- Distrusts everybody; Rebels against everything
- Slow to forgive; Complaining
- Jealous, stubborn; Bitter, resentful
- Frequently disappointed; Sceptical
- Hard to impress; Often gloomy
- Touchy & easily hurt; Resents being bossed
- Able to doubt others; Can complain if necessary
- Hard hearted; Cruel & unkind
- Often unfriendly, angry; Intolerant of others
- Outspoken; Self-seeking, sarcastic
- Critical of others; Stern but fair
- Irritable; Firm but just
- Can be frank & honest; Can be strict if necessary
D. SUBMISSION: FRIENDLY WEAKNESS
This is the "Melancholic" personality, the dependant person. The basis is "I'm not OK, but you are OK", so there is the weakness of "I'm not OK" and an advance towards the other: "You're OK". This is an emotionally unstable introversion in response to the other, though with some resistance to the affinity for the other, hence the introversion. Towards the more unstable end of the Melancholic personality, he is moody and anxious; at the more introverted end, he is rigid, sober, pessimistic, reserved, unsociable and quiet. There are two strategies to submit in a friendly manner:
- Will believe anyone; Clinging vine
- Lets others make decisions; Hardly ever talks back
- Likes to be taken care of; Dependent; Wants to be led
- Anxious to be approved
- Trusting; Very respectful to authority; Admires & imitates others
- Appreciated; Grateful
- Spineless; Ashamed of self
- Obeys too willingly; Self-punishing
- Passive & unaggressive; Shy, timid
- Weak; Easily embarrassed
- Usually gives in; Lacks self-confidence
- Modest, easily led; Apologetic
- Can be obedient; Able to criticise self
The Sanguine Personality
There is a fifth personality type, one that is not resisting and therefore not stuck in extravert or introvert patterns of behavior. This is the "Sanguine" personality, the person who knows himself. He (or she of course) is not necessarily playing a Dominating or Submissive game. There is no compulsive movement towards, against or away; instead there is interaction and two-way communication.
Like the Phlegmatic, the Sanguine is operating on the basis of "I'm OK, you're OK", so there is the strength of "I'm OK" and an advance towards the other "You're OK". But there is a stable response to the other that is without resistance to affinity, so the Sanguine is extraverted or introspective at will, both emotionally (empathy) and intellectually (willing to see others' points of view). He has qualities of leadership, is carefree, lively, spontaneous, responsive, talkative, cheerful, outgoing and sociable - ie he really is, without underlying dominating or submissive motives.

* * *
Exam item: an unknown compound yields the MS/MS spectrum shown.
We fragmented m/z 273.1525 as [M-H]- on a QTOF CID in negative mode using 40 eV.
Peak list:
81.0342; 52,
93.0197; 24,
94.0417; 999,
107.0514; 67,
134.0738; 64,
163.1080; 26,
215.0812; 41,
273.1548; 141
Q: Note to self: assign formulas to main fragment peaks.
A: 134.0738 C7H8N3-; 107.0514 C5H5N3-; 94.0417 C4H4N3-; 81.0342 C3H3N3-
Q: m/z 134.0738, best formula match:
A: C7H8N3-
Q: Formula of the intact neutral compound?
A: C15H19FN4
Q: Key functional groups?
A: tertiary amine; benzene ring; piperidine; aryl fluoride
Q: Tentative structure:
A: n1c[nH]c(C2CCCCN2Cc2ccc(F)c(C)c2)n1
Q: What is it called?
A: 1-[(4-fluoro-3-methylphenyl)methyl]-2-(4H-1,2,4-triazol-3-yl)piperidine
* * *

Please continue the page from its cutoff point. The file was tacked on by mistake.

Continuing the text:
The following diagram illustrates how the above qualities relate to both overall mental arousal and left-right hemispheric balance:
Further insight into these personality types may be gained from the in-depth Questionnaire, "Know Your Own Mind" that I recommend as a useful action to accompany this Chapter.
The Programs of the Body-Mind
The bio-survival program is intense conditioning, an imprint or circuit built into the brain, installed at critical times of vulnerability, at first by the supporting and nourishing function of the mother (so it is Matrist and "oral"), and further conditioned by subsequent nourishment or threat. It is primarily concerned with sucking, feeding, cuddling, and body-security, giving one the right to exist and to be secure in one's needing: the bio-survival dynamic. It very simply programs an either/or choice: go forward to the nourishing, the protective - a friendly response; or go back, away from the threatening, the predatory - a hostile response. In later life, the "oral" character, lacking such basic security, a need that was not adequately met, acts like an infant.